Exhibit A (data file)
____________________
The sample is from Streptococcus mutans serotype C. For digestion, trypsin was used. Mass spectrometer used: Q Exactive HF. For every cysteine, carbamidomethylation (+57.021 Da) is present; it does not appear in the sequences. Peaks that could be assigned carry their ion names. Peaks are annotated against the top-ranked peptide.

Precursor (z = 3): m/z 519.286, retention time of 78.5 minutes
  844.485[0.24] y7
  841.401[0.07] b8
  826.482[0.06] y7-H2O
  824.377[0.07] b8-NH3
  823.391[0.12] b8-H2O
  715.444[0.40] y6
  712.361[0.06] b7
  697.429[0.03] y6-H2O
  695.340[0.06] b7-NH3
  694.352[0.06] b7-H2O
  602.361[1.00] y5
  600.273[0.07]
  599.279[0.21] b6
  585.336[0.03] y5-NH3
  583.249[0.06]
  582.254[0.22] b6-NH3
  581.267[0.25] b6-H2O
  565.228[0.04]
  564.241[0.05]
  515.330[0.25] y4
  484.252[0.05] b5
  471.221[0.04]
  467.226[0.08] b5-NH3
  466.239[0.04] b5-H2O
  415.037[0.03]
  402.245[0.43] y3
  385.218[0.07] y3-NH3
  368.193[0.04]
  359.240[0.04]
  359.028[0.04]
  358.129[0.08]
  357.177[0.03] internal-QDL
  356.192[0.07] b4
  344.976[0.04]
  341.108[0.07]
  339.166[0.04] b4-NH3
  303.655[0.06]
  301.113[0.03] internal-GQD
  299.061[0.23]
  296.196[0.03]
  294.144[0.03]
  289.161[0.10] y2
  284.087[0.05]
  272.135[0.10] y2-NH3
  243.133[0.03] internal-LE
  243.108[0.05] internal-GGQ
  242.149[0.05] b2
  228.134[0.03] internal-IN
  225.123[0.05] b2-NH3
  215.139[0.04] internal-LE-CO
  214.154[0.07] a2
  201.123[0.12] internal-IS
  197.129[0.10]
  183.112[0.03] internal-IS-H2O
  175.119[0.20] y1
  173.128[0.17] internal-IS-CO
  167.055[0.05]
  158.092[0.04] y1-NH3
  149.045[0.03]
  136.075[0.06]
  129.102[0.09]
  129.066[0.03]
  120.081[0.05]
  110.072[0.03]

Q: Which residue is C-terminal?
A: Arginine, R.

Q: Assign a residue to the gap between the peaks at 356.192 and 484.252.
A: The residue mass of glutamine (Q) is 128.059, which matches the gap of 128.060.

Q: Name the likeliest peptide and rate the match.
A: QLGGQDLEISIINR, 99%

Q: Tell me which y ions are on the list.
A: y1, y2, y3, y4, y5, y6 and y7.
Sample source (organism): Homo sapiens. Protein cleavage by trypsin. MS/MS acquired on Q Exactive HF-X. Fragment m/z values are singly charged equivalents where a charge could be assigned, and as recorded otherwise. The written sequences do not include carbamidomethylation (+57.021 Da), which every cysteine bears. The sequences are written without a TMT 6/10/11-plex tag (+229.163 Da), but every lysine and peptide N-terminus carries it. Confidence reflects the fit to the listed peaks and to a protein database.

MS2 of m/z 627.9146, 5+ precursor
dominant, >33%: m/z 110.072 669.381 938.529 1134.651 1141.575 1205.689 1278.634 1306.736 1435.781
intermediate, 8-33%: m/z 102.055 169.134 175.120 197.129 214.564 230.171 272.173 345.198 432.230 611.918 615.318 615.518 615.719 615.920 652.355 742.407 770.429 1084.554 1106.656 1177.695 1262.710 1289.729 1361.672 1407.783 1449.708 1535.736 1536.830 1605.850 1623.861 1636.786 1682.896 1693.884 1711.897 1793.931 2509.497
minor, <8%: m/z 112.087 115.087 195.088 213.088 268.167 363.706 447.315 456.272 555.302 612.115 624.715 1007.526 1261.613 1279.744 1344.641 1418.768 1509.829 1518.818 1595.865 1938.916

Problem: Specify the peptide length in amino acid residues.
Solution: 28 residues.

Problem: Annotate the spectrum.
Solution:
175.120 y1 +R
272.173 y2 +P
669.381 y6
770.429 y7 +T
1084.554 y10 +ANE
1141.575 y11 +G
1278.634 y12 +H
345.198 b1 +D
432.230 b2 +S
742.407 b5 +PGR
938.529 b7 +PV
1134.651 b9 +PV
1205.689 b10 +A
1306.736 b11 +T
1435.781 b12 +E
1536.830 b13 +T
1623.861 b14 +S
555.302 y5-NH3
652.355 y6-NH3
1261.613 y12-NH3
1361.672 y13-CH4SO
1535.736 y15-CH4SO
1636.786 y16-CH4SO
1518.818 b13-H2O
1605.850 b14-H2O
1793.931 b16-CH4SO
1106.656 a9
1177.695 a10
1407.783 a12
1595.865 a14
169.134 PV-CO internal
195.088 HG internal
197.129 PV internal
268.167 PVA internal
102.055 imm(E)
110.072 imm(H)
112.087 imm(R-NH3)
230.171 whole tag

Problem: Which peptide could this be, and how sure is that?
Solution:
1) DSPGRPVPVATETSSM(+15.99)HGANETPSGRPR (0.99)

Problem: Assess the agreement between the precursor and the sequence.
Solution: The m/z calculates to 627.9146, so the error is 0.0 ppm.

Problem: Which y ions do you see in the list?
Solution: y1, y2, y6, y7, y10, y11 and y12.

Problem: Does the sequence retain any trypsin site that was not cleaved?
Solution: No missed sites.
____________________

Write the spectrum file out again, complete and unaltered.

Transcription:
The sample is from Streptococcus mutans serotype C. For digestion, trypsin was used. Mass spectrometer used: Q Exactive HF. For every cysteine, carbamidomethylation (+57.021 Da) is present; it does not appear in the sequences. Peaks that could be assigned carry their ion names. Peaks are annotated against the top-ranked peptide.

Precursor (z = 3): m/z 519.286, retention time of 78.5 minutes
  844.485[0.24] y7
  841.401[0.07] b8
  826.482[0.06] y7-H2O
  824.377[0.07] b8-NH3
  823.391[0.12] b8-H2O
  715.444[0.40] y6
  712.361[0.06] b7
  697.429[0.03] y6-H2O
  695.340[0.06] b7-NH3
  694.352[0.06] b7-H2O
  602.361[1.00] y5
  600.273[0.07]
  599.279[0.21] b6
  585.336[0.03] y5-NH3
  583.249[0.06]
  582.254[0.22] b6-NH3
  581.267[0.25] b6-H2O
  565.228[0.04]
  564.241[0.05]
  515.330[0.25] y4
  484.252[0.05] b5
  471.221[0.04]
  467.226[0.08] b5-NH3
  466.239[0.04] b5-H2O
  415.037[0.03]
  402.245[0.43] y3
  385.218[0.07] y3-NH3
  368.193[0.04]
  359.240[0.04]
  359.028[0.04]
  358.129[0.08]
  357.177[0.03] internal-QDL
  356.192[0.07] b4
  344.976[0.04]
  341.108[0.07]
  339.166[0.04] b4-NH3
  303.655[0.06]
  301.113[0.03] internal-GQD
  299.061[0.23]
  296.196[0.03]
  294.144[0.03]
  289.161[0.10] y2
  284.087[0.05]
  272.135[0.10] y2-NH3
  243.133[0.03] internal-LE
  243.108[0.05] internal-GGQ
  242.149[0.05] b2
  228.134[0.03] internal-IN
  225.123[0.05] b2-NH3
  215.139[0.04] internal-LE-CO
  214.154[0.07] a2
  201.123[0.12] internal-IS
  197.129[0.10]
  183.112[0.03] internal-IS-H2O
  175.119[0.20] y1
  173.128[0.17] internal-IS-CO
  167.055[0.05]
  158.092[0.04] y1-NH3
  149.045[0.03]
  136.075[0.06]
  129.102[0.09]
  129.066[0.03]
  120.081[0.05]
  110.072[0.03]

Q: Which residue is C-terminal?
A: Arginine, R.

Q: Assign a residue to the gap between the peaks at 356.192 and 484.252.
A: The residue mass of glutamine (Q) is 128.059, which matches the gap of 128.060.

Q: Name the likeliest peptide and rate the match.
A: QLGGQDLEISIINR, 99%

Q: Tell me which y ions are on the list.
A: y1, y2, y3, y4, y5, y6 and y7.
Sample source (organism): Homo sapiens. Protein cleavage by trypsin. MS/MS acquired on Q Exactive HF-X. Fragment m/z values are singly charged equivalents where a charge could be assigned, and as recorded otherwise. The written sequences do not include carbamidomethylation (+57.021 Da), which every cysteine bears. The sequences are written without a TMT 6/10/11-plex tag (+229.163 Da), but every lysine and peptide N-terminus carries it. Confidence reflects the fit to the listed peaks and to a protein database.

MS2 of m/z 627.9146, 5+ precursor
dominant, >33%: m/z 110.072 669.381 938.529 1134.651 1141.575 1205.689 1278.634 1306.736 1435.781
intermediate, 8-33%: m/z 102.055 169.134 175.120 197.129 214.564 230.171 272.173 345.198 432.230 611.918 615.318 615.518 615.719 615.920 652.355 742.407 770.429 1084.554 1106.656 1177.695 1262.710 1289.729 1361.672 1407.783 1449.708 1535.736 1536.830 1605.850 1623.861 1636.786 1682.896 1693.884 1711.897 1793.931 2509.497
minor, <8%: m/z 112.087 115.087 195.088 213.088 268.167 363.706 447.315 456.272 555.302 612.115 624.715 1007.526 1261.613 1279.744 1344.641 1418.768 1509.829 1518.818 1595.865 1938.916

Problem: Specify the peptide length in amino acid residues.
Solution: 28 residues.

Problem: Annotate the spectrum.
Solution:
175.120 y1 +R
272.173 y2 +P
669.381 y6
770.429 y7 +T
1084.554 y10 +ANE
1141.575 y11 +G
1278.634 y12 +H
345.198 b1 +D
432.230 b2 +S
742.407 b5 +PGR
938.529 b7 +PV
1134.651 b9 +PV
1205.689 b10 +A
1306.736 b11 +T
1435.781 b12 +E
1536.830 b13 +T
1623.861 b14 +S
555.302 y5-NH3
652.355 y6-NH3
1261.613 y12-NH3
1361.672 y13-CH4SO
1535.736 y15-CH4SO
1636.786 y16-CH4SO
1518.818 b13-H2O
1605.850 b14-H2O
1793.931 b16-CH4SO
1106.656 a9
1177.695 a10
1407.783 a12
1595.865 a14
169.134 PV-CO internal
195.088 HG internal
197.129 PV internal
268.167 PVA internal
102.055 imm(E)
110.072 imm(H)
112.087 imm(R-NH3)
230.171 whole tag

Problem: Which peptide could this be, and how sure is that?
Solution:
1) DSPGRPVPVATETSSM(+15.99)HGANETPSGRPR (0.99)

Problem: Assess the agreement between the precursor and the sequence.
Solution: The m/z calculates to 627.9146, so the error is 0.0 ppm.

Problem: Which y ions do you see in the list?
Solution: y1, y2, y6, y7, y10, y11 and y12.

Problem: Does the sequence retain any trypsin site that was not cleaved?
Solution: No missed sites.